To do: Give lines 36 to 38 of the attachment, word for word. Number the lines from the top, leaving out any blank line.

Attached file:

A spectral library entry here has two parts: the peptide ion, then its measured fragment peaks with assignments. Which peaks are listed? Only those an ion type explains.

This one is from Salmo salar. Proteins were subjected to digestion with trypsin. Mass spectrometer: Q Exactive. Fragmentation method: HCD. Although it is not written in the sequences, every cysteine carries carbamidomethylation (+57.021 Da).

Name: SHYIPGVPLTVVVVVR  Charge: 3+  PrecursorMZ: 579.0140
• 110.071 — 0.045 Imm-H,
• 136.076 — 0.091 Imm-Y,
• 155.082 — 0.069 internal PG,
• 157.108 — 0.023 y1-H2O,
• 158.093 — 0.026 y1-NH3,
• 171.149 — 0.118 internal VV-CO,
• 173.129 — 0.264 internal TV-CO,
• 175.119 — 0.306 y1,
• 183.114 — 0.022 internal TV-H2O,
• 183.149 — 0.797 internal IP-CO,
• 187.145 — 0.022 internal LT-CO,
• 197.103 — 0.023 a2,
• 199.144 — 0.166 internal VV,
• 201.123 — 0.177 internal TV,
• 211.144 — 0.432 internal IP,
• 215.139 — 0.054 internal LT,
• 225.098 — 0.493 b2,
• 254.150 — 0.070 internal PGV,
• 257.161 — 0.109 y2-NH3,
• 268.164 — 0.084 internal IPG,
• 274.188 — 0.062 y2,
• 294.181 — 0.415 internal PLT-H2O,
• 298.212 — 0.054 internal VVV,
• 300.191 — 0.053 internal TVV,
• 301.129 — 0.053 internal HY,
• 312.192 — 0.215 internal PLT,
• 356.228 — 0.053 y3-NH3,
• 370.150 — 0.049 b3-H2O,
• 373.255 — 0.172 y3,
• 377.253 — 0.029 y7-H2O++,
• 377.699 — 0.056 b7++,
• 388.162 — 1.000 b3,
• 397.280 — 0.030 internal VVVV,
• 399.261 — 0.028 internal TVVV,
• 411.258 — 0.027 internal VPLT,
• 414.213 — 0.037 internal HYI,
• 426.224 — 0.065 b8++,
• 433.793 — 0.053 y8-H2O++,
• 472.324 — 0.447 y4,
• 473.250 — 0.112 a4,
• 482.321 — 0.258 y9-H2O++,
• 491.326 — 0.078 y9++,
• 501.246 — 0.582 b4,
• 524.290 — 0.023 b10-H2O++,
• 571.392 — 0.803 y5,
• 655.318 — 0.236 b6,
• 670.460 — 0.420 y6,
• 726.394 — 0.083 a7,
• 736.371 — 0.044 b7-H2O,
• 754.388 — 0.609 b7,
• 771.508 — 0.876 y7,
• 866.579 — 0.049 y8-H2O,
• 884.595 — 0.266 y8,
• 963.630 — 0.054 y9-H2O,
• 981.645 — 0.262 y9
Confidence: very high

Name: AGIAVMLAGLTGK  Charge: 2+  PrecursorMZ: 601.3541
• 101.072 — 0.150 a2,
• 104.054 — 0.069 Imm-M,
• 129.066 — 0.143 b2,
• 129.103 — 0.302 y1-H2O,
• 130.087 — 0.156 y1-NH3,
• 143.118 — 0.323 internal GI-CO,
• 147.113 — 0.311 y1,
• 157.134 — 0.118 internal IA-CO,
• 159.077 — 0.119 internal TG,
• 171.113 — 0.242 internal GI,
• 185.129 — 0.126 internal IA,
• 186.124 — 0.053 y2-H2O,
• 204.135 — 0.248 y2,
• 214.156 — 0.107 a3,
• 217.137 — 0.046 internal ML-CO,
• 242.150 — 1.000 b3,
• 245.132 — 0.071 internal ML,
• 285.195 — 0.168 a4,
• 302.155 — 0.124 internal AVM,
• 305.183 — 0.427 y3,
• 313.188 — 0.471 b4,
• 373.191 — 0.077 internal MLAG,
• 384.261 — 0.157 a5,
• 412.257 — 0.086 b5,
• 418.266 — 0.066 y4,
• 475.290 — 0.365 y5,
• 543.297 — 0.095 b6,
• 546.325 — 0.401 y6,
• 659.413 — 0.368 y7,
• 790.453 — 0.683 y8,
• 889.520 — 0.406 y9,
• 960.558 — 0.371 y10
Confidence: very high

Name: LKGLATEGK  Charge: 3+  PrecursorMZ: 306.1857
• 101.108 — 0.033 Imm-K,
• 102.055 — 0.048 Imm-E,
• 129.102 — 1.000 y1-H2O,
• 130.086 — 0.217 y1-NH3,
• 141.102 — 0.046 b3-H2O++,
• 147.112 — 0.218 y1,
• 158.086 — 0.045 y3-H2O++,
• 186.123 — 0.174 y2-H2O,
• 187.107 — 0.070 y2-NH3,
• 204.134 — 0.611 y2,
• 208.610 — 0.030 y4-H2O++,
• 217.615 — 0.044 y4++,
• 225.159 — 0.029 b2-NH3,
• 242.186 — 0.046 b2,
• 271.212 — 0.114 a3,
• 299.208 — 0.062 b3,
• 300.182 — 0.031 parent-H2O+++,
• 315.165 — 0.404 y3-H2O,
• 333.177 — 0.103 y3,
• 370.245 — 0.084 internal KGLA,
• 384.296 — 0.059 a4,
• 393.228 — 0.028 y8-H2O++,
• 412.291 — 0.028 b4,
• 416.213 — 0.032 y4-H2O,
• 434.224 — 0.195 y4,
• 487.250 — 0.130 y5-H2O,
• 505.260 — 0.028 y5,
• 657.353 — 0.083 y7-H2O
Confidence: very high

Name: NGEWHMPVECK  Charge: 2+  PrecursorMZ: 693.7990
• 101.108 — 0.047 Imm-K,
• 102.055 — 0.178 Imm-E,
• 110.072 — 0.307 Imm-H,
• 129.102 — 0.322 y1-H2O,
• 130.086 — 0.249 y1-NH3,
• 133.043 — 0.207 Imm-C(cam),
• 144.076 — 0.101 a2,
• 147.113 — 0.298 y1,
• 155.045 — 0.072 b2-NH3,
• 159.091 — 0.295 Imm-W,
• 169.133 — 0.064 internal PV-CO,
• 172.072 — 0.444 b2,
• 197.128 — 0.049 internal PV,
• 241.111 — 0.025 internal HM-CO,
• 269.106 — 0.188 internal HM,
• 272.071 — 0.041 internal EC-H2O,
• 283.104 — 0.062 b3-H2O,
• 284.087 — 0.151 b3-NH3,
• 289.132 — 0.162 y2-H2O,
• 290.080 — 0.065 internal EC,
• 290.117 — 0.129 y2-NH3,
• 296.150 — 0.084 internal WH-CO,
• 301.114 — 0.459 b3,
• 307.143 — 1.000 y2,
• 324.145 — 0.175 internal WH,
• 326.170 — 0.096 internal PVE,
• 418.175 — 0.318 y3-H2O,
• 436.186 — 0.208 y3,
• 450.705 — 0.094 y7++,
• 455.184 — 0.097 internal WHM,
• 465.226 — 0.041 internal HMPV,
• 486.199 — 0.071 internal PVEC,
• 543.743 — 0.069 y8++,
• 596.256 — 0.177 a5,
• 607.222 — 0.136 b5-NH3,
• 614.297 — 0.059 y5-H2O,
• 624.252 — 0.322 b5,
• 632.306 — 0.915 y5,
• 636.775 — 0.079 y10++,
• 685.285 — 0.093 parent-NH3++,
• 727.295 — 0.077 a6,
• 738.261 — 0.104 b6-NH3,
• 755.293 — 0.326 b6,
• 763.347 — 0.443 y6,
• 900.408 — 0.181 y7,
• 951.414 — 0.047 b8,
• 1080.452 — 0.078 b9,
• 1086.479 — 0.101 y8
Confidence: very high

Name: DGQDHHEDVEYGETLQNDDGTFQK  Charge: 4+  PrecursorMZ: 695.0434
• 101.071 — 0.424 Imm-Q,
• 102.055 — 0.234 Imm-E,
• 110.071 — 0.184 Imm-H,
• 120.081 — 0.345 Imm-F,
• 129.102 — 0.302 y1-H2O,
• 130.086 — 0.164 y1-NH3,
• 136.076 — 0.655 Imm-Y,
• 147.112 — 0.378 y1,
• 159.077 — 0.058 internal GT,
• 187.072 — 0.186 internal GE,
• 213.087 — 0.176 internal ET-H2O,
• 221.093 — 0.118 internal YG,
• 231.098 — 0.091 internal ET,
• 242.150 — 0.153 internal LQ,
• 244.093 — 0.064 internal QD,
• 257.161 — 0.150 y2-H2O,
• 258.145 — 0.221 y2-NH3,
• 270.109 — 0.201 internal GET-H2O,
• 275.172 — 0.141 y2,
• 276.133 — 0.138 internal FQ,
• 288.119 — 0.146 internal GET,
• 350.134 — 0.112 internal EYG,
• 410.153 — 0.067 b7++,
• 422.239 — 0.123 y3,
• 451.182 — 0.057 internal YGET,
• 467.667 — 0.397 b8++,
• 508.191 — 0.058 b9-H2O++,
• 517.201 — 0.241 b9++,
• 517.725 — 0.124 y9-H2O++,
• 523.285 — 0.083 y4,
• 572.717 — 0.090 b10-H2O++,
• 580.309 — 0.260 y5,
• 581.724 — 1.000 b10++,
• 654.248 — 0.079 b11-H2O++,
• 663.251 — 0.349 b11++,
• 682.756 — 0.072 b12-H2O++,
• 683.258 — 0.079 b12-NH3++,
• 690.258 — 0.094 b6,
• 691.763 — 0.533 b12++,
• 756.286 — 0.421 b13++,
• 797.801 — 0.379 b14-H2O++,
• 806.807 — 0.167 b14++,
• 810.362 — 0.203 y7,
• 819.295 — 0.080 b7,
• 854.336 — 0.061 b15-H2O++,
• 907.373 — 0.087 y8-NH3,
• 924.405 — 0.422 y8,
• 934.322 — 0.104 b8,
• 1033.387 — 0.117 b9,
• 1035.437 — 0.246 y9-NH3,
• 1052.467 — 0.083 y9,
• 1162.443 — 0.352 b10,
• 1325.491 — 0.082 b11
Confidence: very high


• 397.280 — 0.030 internal VVVV,
• 399.261 — 0.028 internal TVVV,
• 411.258 — 0.027 internal VPLT,